When the meal was ended the masculine part of the company retired to the summer house, and sat smoking and conversing for an hour or so.
This summer house was very well built. The floor was higher than usual above the bare earth in the center, and thus afforded a more comfortable seat for the company; chairs also were in use, so that whoso preferred one might sit on one. The smoke-escape was better constructed,—wider at the roof than in other houses.
The Alexandroffs' summer and winter establishments are different from any among Buriats in this that they are adjoining; only a road lies between the two places. The houses stand almost opposite each other and not more than half a mile apart. The difference between the two places is remarkable, however. The summer land is level or slightly rolling, and is exposed at every point of the compass, open to winds from north, south, east, and west, so that whenever the air moves men and animals feel it. On the right of the road, where the winter place lies, all is changed. The land slopes away toward the east and the south; on the north is a large and dense forest, which wards off the north wind effectively.
Some distance from the highway there are well-watered meadows and splendid pastures. A great deal of hay is produced on this land; I counted fourteen immense ricks in one part of the meadow. The wealth of the Alexandroffs comes chiefly from the breeding of cattle and horses, and from lending money at a high rate of interest.
Since we had planned to continue our journey that same day we soon bade good-bye to our host, who strove to persuade us to remain at his house till the morrow in every case.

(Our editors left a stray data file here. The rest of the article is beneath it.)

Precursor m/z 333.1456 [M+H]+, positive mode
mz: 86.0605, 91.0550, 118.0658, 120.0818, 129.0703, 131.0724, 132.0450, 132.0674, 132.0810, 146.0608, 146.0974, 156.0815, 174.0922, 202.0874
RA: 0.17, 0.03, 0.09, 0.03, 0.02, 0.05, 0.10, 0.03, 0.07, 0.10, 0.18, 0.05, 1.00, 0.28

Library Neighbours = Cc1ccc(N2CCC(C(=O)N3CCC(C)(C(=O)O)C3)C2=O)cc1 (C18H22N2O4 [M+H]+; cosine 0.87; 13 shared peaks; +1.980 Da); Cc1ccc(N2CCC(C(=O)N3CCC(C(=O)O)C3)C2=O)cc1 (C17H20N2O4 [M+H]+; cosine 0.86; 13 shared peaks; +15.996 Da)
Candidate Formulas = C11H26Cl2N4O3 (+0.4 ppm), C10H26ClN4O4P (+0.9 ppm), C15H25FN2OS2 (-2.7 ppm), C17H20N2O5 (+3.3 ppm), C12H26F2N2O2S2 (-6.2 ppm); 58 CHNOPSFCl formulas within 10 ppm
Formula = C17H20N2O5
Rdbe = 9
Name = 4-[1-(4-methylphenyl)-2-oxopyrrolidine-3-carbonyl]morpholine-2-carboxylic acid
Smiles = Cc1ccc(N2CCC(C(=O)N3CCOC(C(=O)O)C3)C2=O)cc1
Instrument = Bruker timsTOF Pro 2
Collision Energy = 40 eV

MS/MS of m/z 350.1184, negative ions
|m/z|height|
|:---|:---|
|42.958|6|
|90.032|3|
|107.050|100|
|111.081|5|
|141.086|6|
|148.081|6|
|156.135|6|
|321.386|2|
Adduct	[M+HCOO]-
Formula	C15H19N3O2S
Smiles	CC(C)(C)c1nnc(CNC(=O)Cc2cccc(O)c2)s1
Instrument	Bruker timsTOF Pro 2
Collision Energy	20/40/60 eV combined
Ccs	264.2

An easy life is that of those three brothers. Every year they sell many horses and cattle. Whether the price falls or rises
they have a good income. Thus far they are free of political problems. They have had their own way under Russia up to this time. At present, however, they fear that their land supply is about to be lessened.
At Hogotskaya there is a "narodni dom," or people's house, in which travelers may find a room and a samovar. That room we had made our headquarters. Near this narodni dom is the home of the chief of the district. We returned at four o'clock, sent for post horses, drank tea, and were soon ready to start for the island. In the morning, before going to the Alexandroffs', I had called on the district chief, and now he came to wish me a prosperous journey. Though I did not know it at that time, he had sent forward word to officials to help me in every way needed. I thanked him heartily for his kind wishes, and promised to explain my success, if I had any, and tell him all my adventures when I came back from Olkhon and Lake Baikal.